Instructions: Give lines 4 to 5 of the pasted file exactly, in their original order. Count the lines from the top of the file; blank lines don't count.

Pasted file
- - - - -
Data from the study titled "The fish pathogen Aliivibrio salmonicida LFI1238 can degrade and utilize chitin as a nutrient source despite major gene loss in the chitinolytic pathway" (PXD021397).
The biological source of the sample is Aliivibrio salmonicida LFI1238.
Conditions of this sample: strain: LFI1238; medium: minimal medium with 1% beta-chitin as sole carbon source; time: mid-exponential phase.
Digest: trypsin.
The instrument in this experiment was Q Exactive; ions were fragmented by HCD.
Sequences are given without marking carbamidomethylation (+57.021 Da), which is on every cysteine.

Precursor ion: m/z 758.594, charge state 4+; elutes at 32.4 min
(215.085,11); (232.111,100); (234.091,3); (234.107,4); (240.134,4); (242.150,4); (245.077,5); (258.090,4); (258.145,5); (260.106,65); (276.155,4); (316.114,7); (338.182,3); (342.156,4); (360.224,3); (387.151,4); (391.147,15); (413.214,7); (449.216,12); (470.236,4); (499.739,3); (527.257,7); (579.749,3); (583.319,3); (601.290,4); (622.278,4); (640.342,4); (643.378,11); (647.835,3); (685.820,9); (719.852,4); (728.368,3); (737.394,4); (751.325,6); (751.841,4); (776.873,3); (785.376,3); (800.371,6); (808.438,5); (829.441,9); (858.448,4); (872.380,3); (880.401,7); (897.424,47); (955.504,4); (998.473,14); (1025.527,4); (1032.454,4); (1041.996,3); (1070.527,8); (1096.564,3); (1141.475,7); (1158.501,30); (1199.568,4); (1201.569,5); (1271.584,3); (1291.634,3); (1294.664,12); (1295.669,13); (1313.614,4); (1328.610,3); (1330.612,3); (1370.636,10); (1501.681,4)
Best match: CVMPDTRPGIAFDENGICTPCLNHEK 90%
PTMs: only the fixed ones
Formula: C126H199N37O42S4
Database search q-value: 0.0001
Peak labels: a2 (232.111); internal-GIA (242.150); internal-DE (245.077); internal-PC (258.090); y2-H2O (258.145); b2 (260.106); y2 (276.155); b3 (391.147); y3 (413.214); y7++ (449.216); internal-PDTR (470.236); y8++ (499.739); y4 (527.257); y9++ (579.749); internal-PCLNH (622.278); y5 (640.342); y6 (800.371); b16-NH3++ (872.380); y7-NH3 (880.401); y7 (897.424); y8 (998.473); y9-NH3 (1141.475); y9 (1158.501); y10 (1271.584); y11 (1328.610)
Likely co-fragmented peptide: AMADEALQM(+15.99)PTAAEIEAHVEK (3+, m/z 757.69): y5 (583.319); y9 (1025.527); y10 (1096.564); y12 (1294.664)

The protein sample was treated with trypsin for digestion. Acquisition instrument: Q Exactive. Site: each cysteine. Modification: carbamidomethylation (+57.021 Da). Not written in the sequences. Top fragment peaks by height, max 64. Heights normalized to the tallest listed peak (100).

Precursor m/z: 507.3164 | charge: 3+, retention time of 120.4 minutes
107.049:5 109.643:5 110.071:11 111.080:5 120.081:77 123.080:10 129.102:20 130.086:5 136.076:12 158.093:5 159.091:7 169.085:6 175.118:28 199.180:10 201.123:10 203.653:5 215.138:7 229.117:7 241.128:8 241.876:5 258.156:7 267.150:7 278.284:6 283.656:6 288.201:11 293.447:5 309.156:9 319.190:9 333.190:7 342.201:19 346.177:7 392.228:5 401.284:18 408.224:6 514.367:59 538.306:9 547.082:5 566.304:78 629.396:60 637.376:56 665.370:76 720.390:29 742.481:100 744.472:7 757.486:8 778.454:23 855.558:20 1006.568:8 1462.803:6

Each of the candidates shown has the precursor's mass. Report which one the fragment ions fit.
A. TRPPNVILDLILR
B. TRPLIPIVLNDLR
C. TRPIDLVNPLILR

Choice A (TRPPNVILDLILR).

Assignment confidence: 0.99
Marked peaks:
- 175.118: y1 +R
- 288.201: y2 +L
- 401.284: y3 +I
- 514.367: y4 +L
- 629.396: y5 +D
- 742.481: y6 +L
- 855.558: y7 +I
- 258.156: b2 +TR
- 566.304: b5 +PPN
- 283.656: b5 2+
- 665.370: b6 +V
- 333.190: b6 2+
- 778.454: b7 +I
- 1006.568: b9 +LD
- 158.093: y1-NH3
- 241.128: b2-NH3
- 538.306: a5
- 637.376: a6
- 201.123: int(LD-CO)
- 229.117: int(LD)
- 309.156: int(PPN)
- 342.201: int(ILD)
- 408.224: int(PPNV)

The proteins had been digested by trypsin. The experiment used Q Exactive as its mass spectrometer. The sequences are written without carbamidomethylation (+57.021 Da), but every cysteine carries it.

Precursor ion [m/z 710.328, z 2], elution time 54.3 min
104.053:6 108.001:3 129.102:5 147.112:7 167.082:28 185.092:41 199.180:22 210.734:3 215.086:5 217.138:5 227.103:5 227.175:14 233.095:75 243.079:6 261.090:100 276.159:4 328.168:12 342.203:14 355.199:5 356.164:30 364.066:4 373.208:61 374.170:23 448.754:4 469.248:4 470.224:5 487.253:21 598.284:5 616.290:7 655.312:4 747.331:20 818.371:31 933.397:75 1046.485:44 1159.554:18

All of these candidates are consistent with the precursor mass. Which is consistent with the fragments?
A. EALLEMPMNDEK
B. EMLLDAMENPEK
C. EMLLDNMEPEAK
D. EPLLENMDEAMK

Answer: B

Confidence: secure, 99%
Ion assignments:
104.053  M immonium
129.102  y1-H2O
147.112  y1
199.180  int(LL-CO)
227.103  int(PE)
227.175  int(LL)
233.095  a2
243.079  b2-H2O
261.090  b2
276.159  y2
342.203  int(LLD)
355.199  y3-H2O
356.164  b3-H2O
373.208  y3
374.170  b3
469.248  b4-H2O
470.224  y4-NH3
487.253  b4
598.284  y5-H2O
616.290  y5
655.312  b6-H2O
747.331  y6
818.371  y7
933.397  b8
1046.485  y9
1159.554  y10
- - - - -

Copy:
Digest: trypsin.
The instrument in this experiment was Q Exactive; ions were fragmented by HCD.